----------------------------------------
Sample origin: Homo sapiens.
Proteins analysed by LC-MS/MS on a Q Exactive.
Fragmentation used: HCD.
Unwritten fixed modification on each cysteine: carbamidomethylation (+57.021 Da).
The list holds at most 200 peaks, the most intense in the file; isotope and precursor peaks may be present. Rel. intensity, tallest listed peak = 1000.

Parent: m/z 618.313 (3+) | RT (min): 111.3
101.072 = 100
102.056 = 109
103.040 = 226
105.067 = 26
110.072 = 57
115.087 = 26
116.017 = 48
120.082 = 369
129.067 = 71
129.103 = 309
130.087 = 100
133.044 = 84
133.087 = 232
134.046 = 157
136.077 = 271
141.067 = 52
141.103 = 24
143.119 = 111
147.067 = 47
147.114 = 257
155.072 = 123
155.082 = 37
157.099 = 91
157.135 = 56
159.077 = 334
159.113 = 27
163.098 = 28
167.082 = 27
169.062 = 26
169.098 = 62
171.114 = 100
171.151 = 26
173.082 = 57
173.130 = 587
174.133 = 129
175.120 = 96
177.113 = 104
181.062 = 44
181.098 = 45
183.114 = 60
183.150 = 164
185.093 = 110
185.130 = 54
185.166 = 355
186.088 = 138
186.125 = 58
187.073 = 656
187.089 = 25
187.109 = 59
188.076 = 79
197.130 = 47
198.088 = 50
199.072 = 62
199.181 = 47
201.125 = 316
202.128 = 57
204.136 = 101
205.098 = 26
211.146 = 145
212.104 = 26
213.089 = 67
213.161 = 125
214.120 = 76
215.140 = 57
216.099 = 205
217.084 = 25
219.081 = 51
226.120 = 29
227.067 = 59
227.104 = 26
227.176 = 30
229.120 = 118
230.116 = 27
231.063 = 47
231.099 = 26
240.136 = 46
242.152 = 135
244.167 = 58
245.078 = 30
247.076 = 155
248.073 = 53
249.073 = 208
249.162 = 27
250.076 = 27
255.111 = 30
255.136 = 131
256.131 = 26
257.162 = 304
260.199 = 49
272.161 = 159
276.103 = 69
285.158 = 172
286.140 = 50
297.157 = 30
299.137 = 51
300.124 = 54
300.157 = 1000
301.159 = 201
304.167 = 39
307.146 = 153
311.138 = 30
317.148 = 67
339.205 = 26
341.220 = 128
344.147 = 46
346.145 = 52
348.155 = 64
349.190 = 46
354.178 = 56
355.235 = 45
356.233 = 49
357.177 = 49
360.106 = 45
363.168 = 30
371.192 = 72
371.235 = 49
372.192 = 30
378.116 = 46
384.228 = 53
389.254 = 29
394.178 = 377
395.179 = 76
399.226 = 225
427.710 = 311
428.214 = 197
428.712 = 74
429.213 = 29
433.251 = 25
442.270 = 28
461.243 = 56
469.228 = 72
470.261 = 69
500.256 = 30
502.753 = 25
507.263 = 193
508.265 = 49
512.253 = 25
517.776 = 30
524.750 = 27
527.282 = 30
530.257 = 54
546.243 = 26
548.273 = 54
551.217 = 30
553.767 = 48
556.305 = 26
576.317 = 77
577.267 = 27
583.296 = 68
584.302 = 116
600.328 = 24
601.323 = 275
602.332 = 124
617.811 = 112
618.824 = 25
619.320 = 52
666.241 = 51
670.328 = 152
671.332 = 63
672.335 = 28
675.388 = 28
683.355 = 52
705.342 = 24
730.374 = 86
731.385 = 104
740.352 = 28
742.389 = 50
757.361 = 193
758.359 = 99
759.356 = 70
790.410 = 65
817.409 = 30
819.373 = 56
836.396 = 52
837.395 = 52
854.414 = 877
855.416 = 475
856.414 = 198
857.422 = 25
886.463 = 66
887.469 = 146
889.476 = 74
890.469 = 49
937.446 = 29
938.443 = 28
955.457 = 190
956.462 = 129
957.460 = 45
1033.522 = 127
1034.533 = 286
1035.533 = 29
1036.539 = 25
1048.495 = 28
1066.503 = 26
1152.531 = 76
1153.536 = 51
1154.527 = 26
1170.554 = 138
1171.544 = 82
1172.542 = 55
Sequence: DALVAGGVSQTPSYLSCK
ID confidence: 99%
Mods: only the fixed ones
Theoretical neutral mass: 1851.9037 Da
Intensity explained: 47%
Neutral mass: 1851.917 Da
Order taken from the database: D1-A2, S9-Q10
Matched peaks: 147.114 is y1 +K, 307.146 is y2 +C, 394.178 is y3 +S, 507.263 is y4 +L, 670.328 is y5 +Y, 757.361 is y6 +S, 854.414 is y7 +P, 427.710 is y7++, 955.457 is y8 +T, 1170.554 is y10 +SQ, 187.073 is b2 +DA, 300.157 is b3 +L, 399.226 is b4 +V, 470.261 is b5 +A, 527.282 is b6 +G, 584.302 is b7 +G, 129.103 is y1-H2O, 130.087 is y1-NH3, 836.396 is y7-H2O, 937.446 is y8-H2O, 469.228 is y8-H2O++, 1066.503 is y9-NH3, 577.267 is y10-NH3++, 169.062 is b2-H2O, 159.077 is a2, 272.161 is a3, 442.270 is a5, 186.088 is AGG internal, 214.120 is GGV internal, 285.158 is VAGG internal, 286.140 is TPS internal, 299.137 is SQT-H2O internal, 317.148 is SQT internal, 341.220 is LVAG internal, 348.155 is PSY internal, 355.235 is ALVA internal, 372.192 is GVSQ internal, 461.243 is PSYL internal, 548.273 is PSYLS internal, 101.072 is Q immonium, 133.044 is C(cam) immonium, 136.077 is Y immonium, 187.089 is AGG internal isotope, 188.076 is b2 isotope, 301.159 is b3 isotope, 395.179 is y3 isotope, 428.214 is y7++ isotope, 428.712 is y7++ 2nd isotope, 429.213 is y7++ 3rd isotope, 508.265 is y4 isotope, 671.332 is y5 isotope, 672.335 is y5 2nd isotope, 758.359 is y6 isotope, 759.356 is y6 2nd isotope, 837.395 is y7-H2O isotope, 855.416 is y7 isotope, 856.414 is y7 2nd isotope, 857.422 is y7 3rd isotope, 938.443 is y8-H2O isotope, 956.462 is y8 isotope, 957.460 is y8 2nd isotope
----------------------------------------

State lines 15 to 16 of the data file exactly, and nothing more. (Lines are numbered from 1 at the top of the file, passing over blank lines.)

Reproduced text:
129.067 = 71
129.103 = 309